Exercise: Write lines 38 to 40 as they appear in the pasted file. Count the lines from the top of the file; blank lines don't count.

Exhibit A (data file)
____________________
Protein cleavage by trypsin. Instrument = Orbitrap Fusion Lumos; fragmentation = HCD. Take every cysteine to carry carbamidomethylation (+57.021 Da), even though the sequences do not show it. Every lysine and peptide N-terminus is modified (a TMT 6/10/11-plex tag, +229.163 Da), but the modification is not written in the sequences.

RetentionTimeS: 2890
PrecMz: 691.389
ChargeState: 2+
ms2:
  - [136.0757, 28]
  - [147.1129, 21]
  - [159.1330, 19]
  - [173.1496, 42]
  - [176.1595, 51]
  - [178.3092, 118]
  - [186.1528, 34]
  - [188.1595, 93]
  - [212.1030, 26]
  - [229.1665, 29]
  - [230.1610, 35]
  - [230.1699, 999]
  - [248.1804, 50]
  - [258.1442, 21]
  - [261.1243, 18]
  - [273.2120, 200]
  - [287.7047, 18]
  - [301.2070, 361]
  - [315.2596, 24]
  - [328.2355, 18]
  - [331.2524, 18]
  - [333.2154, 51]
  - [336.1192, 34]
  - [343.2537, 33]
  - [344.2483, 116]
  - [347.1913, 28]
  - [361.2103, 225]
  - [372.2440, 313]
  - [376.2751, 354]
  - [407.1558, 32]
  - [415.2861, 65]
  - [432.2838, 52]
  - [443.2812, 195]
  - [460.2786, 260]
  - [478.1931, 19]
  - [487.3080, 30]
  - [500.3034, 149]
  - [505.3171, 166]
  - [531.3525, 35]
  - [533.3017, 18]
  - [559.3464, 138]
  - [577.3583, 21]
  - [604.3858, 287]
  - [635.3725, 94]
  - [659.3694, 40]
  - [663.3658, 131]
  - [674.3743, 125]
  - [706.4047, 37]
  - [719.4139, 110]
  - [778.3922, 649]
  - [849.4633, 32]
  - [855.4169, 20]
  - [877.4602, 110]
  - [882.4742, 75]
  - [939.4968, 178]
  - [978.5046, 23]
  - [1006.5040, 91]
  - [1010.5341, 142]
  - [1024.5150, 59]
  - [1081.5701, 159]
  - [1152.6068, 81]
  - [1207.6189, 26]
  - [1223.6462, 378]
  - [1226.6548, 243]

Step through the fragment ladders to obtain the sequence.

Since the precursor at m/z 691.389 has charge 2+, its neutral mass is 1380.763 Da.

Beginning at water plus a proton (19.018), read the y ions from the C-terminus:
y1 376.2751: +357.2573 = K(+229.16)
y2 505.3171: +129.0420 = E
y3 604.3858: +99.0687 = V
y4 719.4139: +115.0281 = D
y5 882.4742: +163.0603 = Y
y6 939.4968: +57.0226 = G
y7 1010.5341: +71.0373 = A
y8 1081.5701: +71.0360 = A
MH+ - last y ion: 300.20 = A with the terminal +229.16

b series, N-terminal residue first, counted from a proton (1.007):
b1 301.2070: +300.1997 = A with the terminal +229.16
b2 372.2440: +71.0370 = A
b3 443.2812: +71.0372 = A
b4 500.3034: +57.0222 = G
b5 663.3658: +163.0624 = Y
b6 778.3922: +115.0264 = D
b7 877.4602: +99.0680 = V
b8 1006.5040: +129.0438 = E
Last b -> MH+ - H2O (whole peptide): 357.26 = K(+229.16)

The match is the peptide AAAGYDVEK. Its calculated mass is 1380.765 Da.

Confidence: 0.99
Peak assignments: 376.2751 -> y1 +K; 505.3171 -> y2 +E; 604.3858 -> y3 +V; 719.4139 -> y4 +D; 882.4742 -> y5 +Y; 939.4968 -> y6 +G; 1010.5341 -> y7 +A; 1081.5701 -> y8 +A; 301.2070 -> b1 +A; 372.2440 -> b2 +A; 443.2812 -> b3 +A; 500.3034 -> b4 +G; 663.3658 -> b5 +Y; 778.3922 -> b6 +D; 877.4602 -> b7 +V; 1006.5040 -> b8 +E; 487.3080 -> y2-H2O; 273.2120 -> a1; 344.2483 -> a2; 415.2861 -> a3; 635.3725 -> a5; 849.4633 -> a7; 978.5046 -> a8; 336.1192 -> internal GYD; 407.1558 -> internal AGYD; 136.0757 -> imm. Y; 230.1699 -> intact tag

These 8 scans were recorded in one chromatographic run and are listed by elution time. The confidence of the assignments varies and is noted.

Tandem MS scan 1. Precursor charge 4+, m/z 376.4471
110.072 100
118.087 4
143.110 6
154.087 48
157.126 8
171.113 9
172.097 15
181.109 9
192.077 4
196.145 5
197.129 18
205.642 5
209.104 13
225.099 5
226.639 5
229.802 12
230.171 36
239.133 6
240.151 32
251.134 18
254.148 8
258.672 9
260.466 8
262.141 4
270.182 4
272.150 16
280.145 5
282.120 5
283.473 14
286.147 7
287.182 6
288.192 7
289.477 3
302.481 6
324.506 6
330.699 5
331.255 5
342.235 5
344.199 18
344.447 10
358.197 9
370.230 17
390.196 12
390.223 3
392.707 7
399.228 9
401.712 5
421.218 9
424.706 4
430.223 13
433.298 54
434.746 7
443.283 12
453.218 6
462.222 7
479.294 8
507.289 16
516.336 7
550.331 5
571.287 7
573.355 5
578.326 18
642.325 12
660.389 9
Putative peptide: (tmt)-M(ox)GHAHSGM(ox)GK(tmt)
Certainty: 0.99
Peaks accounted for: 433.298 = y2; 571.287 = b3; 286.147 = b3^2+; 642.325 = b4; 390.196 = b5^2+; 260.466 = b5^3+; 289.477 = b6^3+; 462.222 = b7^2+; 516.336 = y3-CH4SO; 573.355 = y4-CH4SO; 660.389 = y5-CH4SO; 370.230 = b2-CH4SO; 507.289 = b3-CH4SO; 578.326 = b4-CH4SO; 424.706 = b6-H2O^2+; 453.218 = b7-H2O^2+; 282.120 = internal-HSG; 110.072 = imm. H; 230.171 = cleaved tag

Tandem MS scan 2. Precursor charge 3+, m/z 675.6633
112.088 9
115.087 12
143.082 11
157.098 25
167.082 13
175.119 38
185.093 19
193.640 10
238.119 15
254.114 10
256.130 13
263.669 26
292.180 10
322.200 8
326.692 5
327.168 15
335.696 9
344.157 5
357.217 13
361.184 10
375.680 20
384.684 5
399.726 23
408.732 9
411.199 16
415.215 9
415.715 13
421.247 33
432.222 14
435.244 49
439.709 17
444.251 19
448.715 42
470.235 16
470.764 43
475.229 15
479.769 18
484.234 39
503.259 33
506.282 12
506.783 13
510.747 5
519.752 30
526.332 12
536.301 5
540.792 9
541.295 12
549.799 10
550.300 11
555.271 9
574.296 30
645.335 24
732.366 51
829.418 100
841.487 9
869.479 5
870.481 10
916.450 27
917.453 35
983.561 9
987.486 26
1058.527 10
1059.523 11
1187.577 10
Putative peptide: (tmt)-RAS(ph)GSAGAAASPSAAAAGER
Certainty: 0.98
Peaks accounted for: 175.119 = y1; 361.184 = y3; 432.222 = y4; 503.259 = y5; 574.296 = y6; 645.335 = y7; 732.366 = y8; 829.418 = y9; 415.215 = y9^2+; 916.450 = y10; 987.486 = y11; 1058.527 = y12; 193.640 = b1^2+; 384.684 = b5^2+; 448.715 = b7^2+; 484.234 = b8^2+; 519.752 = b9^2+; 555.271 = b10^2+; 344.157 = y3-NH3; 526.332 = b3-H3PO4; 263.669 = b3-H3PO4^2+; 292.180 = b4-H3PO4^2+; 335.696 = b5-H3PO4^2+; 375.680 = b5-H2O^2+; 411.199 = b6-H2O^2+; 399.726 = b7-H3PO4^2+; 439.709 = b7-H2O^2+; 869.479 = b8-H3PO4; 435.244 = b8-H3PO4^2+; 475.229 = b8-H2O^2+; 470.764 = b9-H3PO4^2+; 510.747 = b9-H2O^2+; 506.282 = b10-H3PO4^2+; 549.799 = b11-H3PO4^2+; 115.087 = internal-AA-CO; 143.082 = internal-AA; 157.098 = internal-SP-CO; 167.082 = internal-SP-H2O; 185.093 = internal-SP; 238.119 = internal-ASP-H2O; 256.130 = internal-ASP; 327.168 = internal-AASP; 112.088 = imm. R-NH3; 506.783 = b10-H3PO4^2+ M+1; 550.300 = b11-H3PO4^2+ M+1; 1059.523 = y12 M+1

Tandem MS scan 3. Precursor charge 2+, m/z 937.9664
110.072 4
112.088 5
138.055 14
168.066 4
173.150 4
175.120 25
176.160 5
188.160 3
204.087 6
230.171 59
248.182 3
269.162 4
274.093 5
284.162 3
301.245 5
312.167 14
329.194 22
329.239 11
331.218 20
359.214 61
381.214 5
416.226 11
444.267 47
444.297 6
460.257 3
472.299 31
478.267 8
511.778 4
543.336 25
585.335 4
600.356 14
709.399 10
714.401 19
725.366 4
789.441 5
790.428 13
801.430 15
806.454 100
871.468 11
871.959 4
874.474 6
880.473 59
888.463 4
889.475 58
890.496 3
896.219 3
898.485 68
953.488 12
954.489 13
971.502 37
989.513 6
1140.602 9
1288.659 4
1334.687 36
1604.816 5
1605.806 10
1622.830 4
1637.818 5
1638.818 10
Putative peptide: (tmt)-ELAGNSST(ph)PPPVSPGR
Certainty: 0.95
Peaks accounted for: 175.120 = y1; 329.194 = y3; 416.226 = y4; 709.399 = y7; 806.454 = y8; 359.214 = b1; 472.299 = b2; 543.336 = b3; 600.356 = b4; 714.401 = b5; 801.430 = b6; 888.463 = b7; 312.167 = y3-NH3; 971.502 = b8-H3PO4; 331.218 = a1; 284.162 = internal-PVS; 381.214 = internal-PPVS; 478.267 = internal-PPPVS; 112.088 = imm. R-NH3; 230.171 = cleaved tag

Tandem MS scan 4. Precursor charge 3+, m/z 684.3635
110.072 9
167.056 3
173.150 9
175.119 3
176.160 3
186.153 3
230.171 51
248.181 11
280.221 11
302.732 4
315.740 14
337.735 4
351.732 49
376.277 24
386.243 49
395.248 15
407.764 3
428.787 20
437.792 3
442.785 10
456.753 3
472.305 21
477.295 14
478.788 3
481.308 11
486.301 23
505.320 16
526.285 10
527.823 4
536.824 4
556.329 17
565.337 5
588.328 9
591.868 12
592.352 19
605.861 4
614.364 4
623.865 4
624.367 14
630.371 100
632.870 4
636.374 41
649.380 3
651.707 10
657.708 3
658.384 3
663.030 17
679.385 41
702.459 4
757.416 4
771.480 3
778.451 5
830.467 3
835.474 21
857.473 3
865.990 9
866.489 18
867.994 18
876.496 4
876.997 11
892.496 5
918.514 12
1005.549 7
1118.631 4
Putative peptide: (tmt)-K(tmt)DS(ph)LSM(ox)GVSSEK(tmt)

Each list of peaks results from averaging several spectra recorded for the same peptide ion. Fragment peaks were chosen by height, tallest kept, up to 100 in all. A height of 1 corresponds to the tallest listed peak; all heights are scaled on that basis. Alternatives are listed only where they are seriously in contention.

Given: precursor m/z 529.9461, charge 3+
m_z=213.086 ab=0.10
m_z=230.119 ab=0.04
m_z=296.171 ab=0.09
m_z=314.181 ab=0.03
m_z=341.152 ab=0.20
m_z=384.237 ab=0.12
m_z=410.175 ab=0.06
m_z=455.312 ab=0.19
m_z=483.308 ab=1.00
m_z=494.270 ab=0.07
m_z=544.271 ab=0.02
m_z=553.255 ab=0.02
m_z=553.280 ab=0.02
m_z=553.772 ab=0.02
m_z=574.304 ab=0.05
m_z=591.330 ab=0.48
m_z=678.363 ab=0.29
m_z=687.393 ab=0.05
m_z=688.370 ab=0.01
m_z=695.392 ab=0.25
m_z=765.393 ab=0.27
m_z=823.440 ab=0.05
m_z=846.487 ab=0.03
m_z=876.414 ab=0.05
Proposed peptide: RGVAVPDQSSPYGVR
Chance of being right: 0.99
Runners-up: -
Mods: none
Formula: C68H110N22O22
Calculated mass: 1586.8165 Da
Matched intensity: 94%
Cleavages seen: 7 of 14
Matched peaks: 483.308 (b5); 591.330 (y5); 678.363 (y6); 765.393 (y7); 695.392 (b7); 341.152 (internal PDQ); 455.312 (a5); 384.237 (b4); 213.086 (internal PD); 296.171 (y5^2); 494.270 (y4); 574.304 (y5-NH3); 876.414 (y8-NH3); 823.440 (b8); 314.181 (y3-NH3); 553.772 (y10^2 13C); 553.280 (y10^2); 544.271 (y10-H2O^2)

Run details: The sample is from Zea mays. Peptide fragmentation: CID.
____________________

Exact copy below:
  - [443.2812, 195]
  - [460.2786, 260]
  - [478.1931, 19]